Thus, the underlying theme of the story that illustrates their inability to escape the democratic forces of the Red Death also shows another important theme of the story: their lack of compassion and empathy for others also ends up working against them. Although we do not know how many of the villagers survive the Red Death, not one person within the palace survives. Perhaps, had they been more willing to extend help to the less fortunate, they might also have had an opportunity to access whatever herbs or medicines that some of the villagers might have used to save themselves.

Last Updated by eNotes Editorial on November 27, 2020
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There are several themes in "The Masque of the Red Death". The central theme is that no man escapes death. The other central theme is that time passes no matter what one might attempt to do thereby causing death to come no matter what.

The other theme is madness or insanity. It is insane to have a ball in the middle of the plague ravaged country. Prince Prospero may be the narrator of the story, and as such may also be the madman. Poe is the genius of the disturbed interior monologue. The ball may simply be a figment of the disturbed mind of a madman.

At the stroke of midnight, the partygoers are confronted with a newcomer to the party. This person is costumed in such a manner that he appears to be a victim of the "red death" a type of plague that causes bleeding from the pores of the body. One might now call it a type of Ebola virus based on the symptoms given in the story.  The partygoers have not escaped the red death, it has come to visit them.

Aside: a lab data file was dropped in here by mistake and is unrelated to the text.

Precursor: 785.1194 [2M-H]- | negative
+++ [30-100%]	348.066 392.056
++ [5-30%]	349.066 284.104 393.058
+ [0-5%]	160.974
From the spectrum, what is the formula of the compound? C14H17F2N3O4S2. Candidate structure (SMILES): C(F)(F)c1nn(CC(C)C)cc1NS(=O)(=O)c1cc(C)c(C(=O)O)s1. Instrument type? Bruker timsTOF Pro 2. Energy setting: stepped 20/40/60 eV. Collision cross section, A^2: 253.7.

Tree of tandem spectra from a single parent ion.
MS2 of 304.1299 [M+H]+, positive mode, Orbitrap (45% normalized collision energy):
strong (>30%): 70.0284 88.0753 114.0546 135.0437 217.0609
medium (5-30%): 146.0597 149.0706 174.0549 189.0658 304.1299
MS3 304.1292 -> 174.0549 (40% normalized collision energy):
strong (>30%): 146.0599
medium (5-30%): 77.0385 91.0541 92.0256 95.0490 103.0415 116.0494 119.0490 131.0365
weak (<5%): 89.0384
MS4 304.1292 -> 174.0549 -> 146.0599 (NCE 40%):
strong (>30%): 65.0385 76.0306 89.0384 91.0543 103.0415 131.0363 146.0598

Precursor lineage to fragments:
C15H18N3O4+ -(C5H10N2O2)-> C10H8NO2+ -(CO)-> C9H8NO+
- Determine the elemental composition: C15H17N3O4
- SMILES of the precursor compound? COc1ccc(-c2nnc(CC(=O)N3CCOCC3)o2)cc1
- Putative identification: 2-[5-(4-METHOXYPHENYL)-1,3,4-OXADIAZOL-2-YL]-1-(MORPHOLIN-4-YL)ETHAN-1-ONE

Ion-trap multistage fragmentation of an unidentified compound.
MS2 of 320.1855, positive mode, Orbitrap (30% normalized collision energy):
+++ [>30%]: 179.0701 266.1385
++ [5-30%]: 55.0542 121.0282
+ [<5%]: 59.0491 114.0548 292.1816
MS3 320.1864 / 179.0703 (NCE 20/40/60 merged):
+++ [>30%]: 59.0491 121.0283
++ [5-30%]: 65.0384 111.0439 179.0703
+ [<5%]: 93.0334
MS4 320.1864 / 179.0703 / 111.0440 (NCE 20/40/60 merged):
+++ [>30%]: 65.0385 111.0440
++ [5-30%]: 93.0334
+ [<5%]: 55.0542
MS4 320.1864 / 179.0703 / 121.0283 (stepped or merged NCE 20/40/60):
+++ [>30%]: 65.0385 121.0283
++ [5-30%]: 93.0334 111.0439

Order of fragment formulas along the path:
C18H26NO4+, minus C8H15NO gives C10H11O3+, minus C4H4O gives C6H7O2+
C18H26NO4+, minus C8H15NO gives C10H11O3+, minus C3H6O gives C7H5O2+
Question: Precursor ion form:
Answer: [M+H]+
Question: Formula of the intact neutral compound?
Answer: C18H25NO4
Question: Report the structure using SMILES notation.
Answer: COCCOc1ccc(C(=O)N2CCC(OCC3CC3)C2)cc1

The passage of time is also noteworthy as each of the guests pause as the clock strikes the hour proving that they have escaped death and this plague for a measurable period of time. They breathe a sigh of relief and return to their revelry. This works until midnight when a previously unnoticed guest arrives clad in the death robes and smeared with blood. This costume is so like the appearance of a victim of the red death that Prince Prospero and the guests are shocked and then angered. However, the guest is the red death.  The guests have not escaped the plague, and time stops for each one of them as they die.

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There are several possible themes for this story, depending on which aspect you choose to emphasize. The most obvious would probably be "Death is inevitable; you can't escape, no matter how wealthy or powerful you are." We see this with Prince Prospero and his partygoers, of course. His desperate attempt to cheat Death, and his willingness to revel in celebration while others are dying, ends with his own submission to the Red Death. Thus, he falls victim to the one thing he tried to escape.

Another theme (closely related) is that we are all subject to the passing of time. In the story, time is closely linked to death, as each tick of the clock forces the partygoers to consider their own mortality. Indeed, the clock stops striking after the last eprson has died. Thus time becomes a symbol for unstoppable forces, the ones no one can escape.